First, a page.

Get Tested Before Your Big Tests - Humantold
Get Tested Before Your Big Tests

Get Tested Before Your Big Tests

Dr. Stephanie Spielberger September 6, 2023

Do standardized tests feel like a Herculean task to you? Psychological testing could help unleash your potential.

School can pose challenges at every level, from the early days of kindergarten to the demanding journey of graduate school. For individuals dealing with an underlying disability, like a learning or mental health disorder, these challenges can become even more formidable. If you or someone you know is facing difficulties with tasks such as test-taking, comprehending assignments, or meeting deadlines, it might be worth contemplating a psychological or psychoeducational evaluation. These evaluations offer valuable insight into how someone thinks and learns, identify areas that may require intervention, and grant access to resources, such as testing accommodations, that could significantly contribute to achieving success.

What are testing accommodations? 

Testing accommodations are often particularly helpful for individuals with disabilities, like Attention Deficit Hyperactivity Disorder (ADHD), Autism Spectrum Disorder (ASD), and various learning differences. They are designed to “level the playing field,”  serving to assist those with various disabilities in showcasing their abilities effectively in educational settings or during examinations. The Americans with Disabilities Act (ADA) defines testing accommodations as “changes to the regular testing environment and auxiliary aids and services that allow individuals with disabilities to demonstrate their true aptitude or achievement level on standardized exams or other high-stakes tests.”   

When to get psychological testing

With that said, undergoing evaluation before standardized, high-stakes assessments

(which in New York State begin as early as the 3rd grade) is important. Students of any age

who struggle to perform well on these exams or experience considerable exam-related anxiety may want to seek out an evaluation to see if they qualify for additional support.

Throughout their academic journey, students will have to demonstrate what they know by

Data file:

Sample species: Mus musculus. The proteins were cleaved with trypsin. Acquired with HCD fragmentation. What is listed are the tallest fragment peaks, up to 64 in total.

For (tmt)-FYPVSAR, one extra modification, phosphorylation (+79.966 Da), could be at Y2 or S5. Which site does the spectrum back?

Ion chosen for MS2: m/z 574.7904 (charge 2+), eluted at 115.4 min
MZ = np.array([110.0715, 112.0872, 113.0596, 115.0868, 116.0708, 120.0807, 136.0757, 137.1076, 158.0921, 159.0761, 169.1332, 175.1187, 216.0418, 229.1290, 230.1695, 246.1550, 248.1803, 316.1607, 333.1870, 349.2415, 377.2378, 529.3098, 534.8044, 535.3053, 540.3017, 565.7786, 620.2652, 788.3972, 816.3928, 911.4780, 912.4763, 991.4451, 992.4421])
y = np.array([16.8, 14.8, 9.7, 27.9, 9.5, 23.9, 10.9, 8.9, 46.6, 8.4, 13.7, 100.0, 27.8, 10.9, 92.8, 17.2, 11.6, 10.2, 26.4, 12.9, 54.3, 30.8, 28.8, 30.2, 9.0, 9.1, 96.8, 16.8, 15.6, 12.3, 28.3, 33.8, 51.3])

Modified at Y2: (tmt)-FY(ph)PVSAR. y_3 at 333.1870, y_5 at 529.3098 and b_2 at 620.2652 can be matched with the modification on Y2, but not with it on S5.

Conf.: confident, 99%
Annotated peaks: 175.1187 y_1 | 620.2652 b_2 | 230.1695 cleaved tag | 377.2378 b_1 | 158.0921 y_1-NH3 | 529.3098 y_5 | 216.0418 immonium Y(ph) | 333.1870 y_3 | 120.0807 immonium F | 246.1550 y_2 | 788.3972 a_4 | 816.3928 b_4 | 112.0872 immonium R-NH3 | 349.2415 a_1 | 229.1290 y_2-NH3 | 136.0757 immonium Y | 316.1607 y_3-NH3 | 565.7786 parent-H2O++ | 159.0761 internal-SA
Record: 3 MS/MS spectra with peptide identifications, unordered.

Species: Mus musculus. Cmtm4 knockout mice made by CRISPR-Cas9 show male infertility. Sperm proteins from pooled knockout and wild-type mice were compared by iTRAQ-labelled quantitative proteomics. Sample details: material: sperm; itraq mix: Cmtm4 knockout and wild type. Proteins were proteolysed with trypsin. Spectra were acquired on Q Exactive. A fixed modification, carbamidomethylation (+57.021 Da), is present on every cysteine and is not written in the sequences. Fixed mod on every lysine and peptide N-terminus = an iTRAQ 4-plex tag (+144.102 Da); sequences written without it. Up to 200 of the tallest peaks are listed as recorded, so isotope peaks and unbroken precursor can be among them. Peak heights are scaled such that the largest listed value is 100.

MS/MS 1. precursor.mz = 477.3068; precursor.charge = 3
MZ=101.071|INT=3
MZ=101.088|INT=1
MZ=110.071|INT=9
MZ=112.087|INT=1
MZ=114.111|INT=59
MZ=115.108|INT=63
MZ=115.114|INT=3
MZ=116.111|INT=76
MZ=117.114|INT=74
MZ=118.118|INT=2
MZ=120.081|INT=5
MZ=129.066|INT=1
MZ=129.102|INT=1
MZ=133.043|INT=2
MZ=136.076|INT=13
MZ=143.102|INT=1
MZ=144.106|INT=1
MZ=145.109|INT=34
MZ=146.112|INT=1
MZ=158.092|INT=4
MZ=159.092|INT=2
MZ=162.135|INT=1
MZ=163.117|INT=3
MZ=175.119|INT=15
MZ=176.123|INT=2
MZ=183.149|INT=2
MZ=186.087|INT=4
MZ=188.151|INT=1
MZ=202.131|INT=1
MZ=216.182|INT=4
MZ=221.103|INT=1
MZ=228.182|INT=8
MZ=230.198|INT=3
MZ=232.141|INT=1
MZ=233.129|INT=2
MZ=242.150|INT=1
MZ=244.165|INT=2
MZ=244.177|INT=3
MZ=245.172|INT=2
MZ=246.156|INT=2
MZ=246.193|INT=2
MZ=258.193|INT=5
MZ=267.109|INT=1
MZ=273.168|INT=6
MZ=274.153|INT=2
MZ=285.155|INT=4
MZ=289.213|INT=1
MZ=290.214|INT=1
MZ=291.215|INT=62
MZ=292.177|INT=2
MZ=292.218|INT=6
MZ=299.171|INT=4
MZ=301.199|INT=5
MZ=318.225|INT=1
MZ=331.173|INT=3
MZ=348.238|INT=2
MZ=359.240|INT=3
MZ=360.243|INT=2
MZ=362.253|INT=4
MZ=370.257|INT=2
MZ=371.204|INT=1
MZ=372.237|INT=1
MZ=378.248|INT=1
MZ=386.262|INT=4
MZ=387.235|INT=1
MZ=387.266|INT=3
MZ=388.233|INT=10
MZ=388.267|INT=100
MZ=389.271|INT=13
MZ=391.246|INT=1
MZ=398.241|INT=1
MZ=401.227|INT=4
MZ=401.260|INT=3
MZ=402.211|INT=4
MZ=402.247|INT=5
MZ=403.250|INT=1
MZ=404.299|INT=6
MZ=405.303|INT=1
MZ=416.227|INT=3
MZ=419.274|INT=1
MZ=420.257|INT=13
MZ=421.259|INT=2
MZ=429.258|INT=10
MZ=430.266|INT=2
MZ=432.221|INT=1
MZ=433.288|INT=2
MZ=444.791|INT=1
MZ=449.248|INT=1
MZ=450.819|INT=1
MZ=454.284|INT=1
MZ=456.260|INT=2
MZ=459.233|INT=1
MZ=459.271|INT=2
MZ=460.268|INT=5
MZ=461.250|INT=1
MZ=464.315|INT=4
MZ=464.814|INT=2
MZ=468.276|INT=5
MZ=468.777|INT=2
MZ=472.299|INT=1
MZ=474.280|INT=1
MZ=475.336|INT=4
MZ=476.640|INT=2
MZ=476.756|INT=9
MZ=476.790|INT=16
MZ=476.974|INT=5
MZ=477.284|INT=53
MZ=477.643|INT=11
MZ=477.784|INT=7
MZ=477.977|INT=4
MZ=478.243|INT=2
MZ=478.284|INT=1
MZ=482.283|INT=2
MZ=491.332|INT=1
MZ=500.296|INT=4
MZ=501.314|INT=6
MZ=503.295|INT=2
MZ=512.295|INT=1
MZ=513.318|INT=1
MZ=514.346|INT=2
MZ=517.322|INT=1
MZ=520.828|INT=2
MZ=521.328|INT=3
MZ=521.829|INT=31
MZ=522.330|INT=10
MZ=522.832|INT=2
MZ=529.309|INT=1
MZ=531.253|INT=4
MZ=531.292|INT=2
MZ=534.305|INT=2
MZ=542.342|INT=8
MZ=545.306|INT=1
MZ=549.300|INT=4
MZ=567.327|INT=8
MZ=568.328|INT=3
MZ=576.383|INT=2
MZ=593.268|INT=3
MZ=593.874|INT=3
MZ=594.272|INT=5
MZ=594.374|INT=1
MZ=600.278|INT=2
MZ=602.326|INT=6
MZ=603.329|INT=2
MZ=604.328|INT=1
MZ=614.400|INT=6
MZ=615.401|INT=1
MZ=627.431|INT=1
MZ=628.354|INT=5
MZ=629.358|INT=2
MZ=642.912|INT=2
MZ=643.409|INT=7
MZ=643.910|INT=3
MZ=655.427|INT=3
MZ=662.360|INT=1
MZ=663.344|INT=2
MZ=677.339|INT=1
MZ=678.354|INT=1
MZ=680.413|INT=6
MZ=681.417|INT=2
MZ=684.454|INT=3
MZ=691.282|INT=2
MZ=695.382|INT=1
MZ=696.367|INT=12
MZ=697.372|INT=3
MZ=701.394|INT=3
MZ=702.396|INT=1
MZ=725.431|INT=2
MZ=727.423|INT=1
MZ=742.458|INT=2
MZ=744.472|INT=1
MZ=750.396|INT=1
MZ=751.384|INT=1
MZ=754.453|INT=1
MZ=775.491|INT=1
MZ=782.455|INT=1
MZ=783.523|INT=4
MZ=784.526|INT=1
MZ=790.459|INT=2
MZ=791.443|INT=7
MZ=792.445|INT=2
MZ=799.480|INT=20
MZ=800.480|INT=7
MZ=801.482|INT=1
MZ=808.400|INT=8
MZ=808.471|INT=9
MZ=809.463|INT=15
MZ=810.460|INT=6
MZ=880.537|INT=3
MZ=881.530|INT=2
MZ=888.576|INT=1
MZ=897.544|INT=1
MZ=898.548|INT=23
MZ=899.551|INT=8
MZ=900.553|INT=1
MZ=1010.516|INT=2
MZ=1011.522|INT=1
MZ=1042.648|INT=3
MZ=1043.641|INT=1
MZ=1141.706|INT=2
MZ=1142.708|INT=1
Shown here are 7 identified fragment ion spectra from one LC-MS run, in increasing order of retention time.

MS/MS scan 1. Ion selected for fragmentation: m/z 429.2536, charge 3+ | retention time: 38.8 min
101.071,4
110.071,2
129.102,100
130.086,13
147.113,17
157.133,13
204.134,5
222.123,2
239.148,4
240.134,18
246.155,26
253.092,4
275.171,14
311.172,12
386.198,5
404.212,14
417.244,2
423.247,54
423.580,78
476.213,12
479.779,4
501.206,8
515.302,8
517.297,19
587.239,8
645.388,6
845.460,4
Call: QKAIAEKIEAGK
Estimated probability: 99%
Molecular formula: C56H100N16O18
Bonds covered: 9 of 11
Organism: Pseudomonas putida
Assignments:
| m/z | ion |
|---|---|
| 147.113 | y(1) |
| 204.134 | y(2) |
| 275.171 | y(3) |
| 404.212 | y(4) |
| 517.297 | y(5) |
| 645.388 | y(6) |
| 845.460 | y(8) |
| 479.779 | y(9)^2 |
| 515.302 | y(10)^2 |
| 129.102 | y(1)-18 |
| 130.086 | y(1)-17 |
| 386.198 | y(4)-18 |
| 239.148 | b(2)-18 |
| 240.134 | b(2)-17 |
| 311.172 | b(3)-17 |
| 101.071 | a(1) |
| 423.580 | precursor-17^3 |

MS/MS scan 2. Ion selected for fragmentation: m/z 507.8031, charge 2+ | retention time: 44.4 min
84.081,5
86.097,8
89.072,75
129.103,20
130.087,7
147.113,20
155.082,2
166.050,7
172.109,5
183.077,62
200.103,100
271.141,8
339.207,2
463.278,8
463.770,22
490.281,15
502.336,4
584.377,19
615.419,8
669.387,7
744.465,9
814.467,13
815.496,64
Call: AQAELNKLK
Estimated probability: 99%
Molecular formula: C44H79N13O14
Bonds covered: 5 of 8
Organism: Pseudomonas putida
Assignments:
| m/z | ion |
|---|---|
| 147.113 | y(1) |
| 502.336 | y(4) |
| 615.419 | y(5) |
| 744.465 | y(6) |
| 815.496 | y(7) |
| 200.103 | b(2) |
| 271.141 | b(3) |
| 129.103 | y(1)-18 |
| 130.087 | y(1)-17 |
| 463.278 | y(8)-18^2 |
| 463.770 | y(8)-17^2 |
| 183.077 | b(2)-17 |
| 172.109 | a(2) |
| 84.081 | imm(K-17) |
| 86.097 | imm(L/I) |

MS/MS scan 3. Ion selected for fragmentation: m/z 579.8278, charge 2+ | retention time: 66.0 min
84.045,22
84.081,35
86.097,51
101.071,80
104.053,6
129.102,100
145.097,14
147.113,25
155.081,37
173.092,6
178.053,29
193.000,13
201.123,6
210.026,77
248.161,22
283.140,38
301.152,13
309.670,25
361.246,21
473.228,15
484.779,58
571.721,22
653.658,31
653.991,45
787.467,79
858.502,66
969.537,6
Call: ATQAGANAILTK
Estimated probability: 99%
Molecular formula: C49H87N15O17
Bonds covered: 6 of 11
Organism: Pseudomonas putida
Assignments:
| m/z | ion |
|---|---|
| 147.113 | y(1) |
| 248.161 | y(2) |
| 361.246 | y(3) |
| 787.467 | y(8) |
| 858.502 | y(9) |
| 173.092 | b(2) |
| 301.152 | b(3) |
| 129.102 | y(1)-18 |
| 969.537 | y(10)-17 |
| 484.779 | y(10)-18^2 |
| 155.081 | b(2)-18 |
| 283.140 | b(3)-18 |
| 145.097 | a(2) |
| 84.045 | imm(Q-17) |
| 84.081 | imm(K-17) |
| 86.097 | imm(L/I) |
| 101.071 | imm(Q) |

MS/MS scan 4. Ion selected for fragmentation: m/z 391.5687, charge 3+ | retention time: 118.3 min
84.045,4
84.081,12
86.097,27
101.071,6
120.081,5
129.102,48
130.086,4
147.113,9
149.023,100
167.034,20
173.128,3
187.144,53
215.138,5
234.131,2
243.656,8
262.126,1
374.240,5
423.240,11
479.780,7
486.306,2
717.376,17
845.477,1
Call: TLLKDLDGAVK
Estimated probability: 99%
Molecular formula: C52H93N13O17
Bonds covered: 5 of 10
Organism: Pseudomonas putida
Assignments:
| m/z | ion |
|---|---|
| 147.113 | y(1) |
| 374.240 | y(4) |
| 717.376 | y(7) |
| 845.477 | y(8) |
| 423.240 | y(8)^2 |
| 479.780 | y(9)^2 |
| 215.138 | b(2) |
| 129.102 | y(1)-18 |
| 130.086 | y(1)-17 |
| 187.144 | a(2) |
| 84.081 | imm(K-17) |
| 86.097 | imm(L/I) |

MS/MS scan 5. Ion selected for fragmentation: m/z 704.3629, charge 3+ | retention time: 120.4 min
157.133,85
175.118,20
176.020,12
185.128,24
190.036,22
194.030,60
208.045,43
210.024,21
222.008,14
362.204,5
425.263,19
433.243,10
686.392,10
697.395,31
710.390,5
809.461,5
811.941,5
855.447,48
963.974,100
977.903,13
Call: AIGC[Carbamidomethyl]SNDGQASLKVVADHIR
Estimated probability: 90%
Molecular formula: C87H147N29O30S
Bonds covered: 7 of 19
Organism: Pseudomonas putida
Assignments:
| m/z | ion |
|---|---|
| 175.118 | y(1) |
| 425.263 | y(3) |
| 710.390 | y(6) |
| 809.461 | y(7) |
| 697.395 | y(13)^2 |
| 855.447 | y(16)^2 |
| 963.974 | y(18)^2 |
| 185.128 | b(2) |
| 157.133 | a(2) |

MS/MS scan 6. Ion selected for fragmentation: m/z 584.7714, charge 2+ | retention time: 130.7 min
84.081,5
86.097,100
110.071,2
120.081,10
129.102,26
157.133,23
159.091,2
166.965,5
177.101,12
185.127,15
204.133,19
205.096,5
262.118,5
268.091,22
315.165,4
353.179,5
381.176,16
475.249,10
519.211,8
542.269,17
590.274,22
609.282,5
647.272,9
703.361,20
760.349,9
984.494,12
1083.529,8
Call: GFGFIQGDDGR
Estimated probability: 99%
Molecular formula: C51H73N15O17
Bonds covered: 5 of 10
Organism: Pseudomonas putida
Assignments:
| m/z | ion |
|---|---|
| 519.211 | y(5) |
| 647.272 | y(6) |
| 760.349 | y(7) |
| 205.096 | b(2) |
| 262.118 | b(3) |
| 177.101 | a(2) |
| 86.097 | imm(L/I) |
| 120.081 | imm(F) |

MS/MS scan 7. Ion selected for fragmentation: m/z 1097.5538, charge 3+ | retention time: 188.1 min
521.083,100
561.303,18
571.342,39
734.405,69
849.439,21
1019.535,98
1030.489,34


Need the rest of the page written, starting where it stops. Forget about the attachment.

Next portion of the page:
taking tests. These may be classroom and state tests, Regents examinations, standardized college entry tests (such as the SAT, ACT), postgraduate school entrance exams (including the GRE, MCAT, LSAT), or professional licensing examinations (for instance, Cosmetology, Medical Boards, Bar exam, etc.). In all these instances, a student's level of proficiency is gauged based on their performance. 

Students who struggle with these kinds of exams could gain advantages by pursuing an evaluation before the actual test. This pursuit could potentially qualify them for extra support during the test, such as special arrangements or accommodations. The ultimate goal is to ensure that students have the best opportunity to perform their best on the crucial test day. 

You may want to seek out an evaluation if…

  1. Completing assignments on time is a challenge for you.
  2. You think of yourself as a “bad test taker” – meaning you understand the material in class but struggle when it comes to exams.
  3. Despite seeking help from teachers, therapists, and other experts, you're still facing difficulties with your studies.

If the answer to any of these questions is “yes,” it could be a good idea to look into a psychological or psychoeducational assessment. An evaluation can help you better

understand your strengths and weaknesses as a learner, and pinpoint the areas where your learning process isn't working well. This way, you can focus on specific strategies to improve.

Benefits of undergoing an evaluation:

1. Better understanding of your (or your child’s) strengths and areas for improvement, as well as their thinking and learning style.

2. Potentially secure testing accommodations through a 504 Plan or an Individualized Education Plan (such as extended time for exams, a quiet testing environment, assistance from a scribe, verbal reading of test directions and questions, simplified test instructions, breaks, and more).

3. Open the door to potential classroom accommodations (like preferred seating, repeated and simplified instructions, prompts for staying on task, extended assignment completion time, breaks, and more).

4. Access the possibility of Special Education Services (including support from special education teachers, resource room assistance, targeted reading or math interventions, and so forth).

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